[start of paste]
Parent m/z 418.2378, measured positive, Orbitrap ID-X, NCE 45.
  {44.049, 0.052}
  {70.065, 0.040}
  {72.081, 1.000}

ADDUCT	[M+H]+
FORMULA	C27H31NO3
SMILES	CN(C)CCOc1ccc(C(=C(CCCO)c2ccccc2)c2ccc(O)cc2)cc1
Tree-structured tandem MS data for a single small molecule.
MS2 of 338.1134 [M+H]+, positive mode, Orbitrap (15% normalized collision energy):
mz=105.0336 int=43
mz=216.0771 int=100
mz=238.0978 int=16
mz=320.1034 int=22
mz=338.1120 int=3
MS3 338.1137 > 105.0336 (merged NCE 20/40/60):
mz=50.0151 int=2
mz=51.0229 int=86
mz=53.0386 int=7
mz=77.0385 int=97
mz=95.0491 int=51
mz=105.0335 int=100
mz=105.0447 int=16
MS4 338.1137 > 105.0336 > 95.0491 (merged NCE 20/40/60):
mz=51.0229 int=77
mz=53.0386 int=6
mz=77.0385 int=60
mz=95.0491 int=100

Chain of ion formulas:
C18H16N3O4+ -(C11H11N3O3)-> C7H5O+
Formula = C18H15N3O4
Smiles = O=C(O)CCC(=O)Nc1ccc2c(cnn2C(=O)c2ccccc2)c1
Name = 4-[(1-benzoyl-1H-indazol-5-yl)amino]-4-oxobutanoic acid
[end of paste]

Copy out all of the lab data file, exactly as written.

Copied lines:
Parent m/z 418.2378, measured positive, Orbitrap ID-X, NCE 45.
  {44.049, 0.052}
  {70.065, 0.040}
  {72.081, 1.000}

ADDUCT	[M+H]+
FORMULA	C27H31NO3
SMILES	CN(C)CCOc1ccc(C(=C(CCCO)c2ccccc2)c2ccc(O)cc2)cc1
Tree-structured tandem MS data for a single small molecule.
MS2 of 338.1134 [M+H]+, positive mode, Orbitrap (15% normalized collision energy):
mz=105.0336 int=43
mz=216.0771 int=100
mz=238.0978 int=16
mz=320.1034 int=22
mz=338.1120 int=3
MS3 338.1137 > 105.0336 (merged NCE 20/40/60):
mz=50.0151 int=2
mz=51.0229 int=86
mz=53.0386 int=7
mz=77.0385 int=97
mz=95.0491 int=51
mz=105.0335 int=100
mz=105.0447 int=16
MS4 338.1137 > 105.0336 > 95.0491 (merged NCE 20/40/60):
mz=51.0229 int=77
mz=53.0386 int=6
mz=77.0385 int=60
mz=95.0491 int=100

Chain of ion formulas:
C18H16N3O4+ -(C11H11N3O3)-> C7H5O+
Formula = C18H15N3O4
Smiles = O=C(O)CCC(=O)Nc1ccc2c(cnn2C(=O)c2ccccc2)c1
Name = 4-[(1-benzoyl-1H-indazol-5-yl)amino]-4-oxobutanoic acid